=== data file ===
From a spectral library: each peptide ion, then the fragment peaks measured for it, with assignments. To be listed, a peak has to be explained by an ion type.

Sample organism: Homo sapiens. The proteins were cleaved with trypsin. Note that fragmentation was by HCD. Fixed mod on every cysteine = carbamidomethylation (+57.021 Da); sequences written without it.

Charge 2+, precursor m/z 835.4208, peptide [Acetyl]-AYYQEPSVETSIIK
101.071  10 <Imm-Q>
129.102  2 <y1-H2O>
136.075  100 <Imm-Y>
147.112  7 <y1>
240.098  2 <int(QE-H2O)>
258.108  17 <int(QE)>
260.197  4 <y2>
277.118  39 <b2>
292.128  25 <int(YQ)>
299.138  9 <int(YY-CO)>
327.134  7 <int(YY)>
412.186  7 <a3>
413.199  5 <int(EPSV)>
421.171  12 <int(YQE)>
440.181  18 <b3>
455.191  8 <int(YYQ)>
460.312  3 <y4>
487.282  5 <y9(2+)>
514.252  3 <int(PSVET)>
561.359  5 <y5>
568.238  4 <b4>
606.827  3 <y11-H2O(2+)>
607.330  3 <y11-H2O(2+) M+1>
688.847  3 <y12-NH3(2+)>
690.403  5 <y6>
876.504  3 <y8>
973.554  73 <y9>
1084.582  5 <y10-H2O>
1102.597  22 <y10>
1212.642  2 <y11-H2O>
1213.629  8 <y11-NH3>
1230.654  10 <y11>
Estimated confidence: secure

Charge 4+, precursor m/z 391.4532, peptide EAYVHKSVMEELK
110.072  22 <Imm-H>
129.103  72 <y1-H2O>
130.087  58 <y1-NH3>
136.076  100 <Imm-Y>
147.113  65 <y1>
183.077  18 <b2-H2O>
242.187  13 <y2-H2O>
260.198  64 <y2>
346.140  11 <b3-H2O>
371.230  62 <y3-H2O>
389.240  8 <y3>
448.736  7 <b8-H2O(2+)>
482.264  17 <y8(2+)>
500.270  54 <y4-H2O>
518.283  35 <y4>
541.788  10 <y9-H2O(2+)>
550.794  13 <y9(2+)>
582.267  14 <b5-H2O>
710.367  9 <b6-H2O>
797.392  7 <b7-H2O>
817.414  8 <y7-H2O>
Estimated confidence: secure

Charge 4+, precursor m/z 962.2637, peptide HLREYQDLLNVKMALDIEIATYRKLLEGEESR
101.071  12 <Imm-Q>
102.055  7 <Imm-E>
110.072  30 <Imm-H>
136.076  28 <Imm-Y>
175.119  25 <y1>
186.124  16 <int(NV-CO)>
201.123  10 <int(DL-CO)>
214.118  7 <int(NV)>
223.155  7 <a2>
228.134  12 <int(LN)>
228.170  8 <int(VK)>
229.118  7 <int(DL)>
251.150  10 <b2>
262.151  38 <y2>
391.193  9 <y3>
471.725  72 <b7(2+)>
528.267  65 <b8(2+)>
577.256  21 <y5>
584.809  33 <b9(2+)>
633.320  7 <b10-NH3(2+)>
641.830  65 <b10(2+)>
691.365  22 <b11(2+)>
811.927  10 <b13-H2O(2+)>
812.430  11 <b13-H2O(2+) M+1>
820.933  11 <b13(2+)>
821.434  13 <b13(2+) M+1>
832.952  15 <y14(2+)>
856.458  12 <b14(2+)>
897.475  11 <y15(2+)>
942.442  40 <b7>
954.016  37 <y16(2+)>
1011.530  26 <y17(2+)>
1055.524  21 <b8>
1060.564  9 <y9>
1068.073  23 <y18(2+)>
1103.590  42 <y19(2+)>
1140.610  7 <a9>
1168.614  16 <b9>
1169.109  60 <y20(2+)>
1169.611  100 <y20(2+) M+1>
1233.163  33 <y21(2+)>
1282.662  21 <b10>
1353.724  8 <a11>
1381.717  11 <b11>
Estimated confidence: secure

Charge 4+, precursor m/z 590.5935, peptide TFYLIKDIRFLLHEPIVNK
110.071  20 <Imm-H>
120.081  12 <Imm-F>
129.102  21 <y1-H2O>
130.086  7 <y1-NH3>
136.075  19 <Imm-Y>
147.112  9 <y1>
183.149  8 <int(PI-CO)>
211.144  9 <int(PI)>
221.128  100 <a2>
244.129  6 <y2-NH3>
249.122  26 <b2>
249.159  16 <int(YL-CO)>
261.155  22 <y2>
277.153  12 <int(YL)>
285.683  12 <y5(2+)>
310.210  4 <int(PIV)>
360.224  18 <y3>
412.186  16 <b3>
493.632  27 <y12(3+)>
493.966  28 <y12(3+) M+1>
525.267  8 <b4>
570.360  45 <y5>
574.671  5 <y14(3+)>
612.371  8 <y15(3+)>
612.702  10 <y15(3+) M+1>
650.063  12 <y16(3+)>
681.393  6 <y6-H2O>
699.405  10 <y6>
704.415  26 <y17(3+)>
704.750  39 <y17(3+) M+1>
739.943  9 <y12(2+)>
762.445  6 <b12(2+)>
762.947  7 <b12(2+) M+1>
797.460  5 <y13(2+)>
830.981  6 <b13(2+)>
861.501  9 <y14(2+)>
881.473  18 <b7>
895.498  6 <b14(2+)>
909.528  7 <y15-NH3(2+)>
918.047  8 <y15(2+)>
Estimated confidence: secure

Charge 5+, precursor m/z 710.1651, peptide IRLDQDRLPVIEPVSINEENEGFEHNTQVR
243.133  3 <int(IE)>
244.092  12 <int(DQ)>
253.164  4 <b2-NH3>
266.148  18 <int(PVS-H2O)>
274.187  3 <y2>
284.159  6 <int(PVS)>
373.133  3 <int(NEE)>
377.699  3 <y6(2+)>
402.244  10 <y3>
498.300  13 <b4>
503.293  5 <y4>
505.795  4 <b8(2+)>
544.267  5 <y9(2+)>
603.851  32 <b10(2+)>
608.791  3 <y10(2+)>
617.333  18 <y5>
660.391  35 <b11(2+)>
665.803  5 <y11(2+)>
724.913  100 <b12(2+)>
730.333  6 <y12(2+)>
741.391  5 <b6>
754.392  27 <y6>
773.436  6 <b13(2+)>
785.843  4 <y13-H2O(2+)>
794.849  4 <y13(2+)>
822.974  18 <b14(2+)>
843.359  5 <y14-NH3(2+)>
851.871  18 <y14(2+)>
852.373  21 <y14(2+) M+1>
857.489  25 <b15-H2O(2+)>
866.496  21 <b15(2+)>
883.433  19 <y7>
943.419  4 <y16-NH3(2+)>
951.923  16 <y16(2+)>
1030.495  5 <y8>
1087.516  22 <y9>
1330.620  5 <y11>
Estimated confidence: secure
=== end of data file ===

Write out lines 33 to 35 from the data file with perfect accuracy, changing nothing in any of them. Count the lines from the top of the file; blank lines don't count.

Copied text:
1212.642  2 <y11-H2O>
1213.629  8 <y11-NH3>
1230.654  10 <y11>